Congress of Racial Equality and members of the All Souls Church, Unitarian in Washington, D.C. march in memory of the 16th Street Baptist Church bombing victims. The banner, which says “No more Birminghams”, shows a picture of the aftermath of th

On Sunday, September 15, 1963, a 14-year old Carolyn McKinstry witnessed an event that would change her life forever – the bombing of the Sixteenth Street Baptist Church in Birmingham, Alabama. The incident killed Carolyn's four friends - and would become an recurring topic of conversation and lasting mark on America's history to this day.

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Cityscape
11:20 am
Fri March 15, 2013

Cherokee Street's Blank Space Commemorates One Year As Arts Incubator

Michael Franco, a guitarist and producer in the jazz and hip-hop instrumental duo Franco Hill, tests his levels before "Louder Than Words" begins.
Erin Williams

At the south end of Cherokee Street, tucked in the woven pattern of a record store, bakery, and the occasional Mexican restaurant sits a venue with a large open window and a stenciled sign that reads “Blank Space 2847 Cherokee.”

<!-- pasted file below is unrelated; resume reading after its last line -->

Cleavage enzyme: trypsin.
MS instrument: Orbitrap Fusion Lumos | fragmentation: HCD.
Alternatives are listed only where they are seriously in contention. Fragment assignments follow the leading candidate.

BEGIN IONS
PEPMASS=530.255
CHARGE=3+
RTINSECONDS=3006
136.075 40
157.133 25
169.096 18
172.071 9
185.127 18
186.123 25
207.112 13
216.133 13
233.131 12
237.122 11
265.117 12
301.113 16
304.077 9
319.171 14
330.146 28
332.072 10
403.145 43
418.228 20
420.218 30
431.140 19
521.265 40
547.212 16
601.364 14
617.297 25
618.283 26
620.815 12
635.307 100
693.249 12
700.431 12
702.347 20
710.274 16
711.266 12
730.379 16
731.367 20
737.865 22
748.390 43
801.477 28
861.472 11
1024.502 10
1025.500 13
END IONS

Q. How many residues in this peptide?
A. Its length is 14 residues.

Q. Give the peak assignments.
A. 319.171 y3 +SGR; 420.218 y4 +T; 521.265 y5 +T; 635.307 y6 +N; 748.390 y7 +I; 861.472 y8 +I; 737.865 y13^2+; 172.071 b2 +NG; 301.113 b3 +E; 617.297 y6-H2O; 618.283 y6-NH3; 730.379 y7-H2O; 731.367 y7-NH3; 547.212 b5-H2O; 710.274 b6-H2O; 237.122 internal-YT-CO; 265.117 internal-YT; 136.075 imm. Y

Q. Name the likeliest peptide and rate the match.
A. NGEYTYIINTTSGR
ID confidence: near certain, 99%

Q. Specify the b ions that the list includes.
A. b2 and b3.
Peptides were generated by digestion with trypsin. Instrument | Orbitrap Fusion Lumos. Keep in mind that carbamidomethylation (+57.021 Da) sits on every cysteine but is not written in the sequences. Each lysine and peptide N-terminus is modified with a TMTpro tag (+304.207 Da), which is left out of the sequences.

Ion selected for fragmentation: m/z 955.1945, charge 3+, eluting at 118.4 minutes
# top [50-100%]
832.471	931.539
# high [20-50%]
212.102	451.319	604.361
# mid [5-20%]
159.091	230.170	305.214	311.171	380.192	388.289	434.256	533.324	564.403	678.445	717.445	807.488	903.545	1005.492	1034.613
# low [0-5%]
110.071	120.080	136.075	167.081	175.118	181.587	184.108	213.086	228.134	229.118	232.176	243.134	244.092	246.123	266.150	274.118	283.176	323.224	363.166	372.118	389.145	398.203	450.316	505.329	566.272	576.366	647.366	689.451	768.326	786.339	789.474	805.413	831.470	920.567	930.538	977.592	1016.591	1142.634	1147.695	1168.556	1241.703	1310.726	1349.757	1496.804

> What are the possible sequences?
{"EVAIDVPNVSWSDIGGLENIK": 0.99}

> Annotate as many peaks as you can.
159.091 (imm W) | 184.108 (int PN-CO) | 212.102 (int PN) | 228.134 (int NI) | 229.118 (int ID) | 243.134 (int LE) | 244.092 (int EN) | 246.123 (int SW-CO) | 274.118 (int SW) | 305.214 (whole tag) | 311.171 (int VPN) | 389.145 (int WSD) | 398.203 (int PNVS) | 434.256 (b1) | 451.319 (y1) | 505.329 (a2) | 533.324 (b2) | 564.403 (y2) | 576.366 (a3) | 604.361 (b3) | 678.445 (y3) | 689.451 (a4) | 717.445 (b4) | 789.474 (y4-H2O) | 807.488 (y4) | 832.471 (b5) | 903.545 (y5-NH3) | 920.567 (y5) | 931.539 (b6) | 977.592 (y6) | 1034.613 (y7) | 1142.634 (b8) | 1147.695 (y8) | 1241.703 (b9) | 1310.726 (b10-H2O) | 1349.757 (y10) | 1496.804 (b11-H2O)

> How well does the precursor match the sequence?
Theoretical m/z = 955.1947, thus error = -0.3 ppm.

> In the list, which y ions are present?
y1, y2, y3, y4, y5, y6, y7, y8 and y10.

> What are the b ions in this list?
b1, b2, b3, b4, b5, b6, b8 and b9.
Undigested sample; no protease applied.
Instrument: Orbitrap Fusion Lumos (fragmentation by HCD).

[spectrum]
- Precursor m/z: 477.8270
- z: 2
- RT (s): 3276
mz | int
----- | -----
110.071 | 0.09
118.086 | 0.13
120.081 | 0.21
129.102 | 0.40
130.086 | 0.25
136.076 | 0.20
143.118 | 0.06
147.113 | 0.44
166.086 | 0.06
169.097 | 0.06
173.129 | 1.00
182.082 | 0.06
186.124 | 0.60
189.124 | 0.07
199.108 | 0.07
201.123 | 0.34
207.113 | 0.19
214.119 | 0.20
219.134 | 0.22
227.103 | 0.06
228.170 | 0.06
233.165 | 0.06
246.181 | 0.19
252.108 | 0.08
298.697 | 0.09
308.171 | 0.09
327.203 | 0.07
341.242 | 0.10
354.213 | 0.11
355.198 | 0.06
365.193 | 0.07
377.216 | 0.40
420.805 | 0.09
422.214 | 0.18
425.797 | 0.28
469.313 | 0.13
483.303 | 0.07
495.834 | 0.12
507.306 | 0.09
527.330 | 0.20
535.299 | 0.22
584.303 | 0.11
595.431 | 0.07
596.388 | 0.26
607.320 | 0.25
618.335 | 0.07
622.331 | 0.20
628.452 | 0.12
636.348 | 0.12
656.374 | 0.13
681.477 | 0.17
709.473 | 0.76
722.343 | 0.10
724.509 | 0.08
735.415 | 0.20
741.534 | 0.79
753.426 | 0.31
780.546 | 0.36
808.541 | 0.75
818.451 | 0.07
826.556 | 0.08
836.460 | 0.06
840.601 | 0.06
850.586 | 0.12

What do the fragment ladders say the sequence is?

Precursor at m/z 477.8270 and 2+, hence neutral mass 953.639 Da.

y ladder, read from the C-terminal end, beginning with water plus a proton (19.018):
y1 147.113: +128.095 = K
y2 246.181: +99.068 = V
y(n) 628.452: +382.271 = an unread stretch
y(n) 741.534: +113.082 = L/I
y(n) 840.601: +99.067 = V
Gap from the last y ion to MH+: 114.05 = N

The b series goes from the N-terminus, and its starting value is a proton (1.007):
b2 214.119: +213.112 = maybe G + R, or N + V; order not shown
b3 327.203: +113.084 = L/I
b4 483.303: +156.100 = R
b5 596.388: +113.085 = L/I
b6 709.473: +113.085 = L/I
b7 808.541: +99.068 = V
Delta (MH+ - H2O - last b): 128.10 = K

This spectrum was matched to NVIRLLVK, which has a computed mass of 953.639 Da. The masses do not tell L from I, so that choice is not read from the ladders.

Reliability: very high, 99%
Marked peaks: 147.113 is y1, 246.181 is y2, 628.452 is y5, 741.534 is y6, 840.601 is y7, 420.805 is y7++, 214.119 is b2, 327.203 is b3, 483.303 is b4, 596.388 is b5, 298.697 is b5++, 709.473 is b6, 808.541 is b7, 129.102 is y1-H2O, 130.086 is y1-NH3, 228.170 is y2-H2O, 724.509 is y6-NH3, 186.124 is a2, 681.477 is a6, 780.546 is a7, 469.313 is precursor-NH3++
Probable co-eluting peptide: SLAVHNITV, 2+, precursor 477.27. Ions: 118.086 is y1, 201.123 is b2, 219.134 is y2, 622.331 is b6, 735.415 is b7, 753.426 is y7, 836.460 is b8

Peer through the large windows and you’ll see just that – a few chairs scattered around, a large wall of books and some boxes filled with vinyl.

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Education
4:51 pm
Tue March 12, 2013

Students 'Cooking Up Change' For St. Louis Public Schools

Students scramble in the kitchen to finish their dishes for the competition. The task was to create a healthy lunch of one entree and two sides.
Erin Williams

Student chefs from Beaumont High School and Clyde C. Miller Career Academy competed today for a place in the national school cooking competition Cooking Up Change.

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Features
4:00 am
Tue March 12, 2013

Vicente Fox On Understanding Immigration And Winning The War On Drugs In Mexico

Former president of Mexico Vicente Fox will speak at Powell hall on March 12.
Credit Ariel Gutiérrez Vivanco/Wikimedia Commons

Vicente Fox was elected president of Mexico in 2000 and served for six years. His election was the first for the conservative National Action Party in 71 years, and helped spark talks with the United States on drugs and immigration. Before serving his country, he built up his business background and leadership skills as governor of  Guanajuato, where he built the country's economy to one of the largest in Mexico